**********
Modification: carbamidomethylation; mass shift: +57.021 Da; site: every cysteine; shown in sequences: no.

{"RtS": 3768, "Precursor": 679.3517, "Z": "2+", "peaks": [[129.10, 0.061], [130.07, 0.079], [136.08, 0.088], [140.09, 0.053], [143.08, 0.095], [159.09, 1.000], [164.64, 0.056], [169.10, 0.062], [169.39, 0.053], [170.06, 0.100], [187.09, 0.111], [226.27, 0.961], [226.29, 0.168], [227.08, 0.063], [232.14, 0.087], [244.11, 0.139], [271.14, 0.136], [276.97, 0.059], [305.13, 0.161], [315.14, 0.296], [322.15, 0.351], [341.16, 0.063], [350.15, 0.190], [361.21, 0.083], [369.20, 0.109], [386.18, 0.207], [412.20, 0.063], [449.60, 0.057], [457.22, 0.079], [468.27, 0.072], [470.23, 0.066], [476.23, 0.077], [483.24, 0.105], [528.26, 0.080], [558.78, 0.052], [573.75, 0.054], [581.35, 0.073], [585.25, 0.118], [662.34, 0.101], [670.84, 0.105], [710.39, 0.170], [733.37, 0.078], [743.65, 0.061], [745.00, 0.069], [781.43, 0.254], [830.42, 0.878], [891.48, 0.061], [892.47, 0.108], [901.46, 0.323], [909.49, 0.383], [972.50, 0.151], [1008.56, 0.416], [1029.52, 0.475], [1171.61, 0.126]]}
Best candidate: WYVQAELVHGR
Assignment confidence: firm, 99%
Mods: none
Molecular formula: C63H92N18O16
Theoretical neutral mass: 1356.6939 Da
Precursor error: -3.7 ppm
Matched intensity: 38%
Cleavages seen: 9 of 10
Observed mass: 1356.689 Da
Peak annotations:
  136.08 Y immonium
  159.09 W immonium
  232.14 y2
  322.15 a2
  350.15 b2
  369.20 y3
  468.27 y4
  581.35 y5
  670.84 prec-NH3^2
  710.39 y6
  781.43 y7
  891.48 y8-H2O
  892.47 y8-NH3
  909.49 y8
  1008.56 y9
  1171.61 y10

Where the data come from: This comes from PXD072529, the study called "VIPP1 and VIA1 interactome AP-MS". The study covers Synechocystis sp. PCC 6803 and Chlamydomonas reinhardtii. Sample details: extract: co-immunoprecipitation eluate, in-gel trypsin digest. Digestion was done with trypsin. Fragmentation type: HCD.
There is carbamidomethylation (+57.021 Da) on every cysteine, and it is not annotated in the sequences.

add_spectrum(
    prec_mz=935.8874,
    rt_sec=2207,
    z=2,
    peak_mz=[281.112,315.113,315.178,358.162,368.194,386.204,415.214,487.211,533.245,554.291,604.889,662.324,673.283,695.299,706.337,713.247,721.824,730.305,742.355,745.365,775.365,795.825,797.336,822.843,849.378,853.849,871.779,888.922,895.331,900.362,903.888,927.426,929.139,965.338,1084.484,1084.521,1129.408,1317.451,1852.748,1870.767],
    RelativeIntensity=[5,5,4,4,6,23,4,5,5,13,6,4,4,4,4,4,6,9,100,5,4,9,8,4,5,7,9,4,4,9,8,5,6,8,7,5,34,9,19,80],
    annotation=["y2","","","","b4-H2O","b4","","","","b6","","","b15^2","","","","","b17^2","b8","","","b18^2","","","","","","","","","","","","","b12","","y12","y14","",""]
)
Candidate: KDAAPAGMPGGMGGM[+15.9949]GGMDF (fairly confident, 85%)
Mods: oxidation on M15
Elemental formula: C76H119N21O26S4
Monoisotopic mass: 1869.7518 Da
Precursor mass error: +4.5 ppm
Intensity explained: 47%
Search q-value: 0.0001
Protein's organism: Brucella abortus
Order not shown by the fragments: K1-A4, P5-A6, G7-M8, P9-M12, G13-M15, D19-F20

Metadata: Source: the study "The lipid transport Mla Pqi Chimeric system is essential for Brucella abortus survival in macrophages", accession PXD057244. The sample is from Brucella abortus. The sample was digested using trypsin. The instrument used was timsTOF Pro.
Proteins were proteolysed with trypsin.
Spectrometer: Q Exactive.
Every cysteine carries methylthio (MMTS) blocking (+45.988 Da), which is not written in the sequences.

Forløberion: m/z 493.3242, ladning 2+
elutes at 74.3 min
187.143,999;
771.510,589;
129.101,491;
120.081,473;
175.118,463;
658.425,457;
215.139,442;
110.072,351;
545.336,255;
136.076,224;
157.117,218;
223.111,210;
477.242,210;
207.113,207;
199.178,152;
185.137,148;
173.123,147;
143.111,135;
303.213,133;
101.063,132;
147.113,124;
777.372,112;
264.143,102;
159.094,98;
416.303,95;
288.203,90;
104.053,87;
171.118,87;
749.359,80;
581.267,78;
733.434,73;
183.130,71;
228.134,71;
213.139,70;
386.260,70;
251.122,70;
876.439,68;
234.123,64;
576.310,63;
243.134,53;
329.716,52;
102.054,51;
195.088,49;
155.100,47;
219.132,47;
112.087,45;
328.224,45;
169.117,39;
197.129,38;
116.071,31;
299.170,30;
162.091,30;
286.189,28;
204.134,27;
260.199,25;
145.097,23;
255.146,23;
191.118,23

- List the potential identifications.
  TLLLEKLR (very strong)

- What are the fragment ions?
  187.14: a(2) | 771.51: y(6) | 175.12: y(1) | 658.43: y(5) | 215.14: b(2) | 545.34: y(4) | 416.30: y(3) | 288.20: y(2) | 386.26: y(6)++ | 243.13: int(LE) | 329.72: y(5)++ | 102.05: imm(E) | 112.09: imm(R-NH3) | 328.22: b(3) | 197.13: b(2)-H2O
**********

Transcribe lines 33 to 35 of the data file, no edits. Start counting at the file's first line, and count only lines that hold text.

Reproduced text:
    rt_sec=2207,
    z=2,
    peak_mz=[281.112,315.113,315.178,358.162,368.194,386.204,415.214,487.211,533.245,554.291,604.889,662.324,673.283,695.299,706.337,713.247,721.824,730.305,742.355,745.365,775.365,795.825,797.336,822.843,849.378,853.849,871.779,888.922,895.331,900.362,903.888,927.426,929.139,965.338,1084.484,1084.521,1129.408,1317.451,1852.748,1870.767],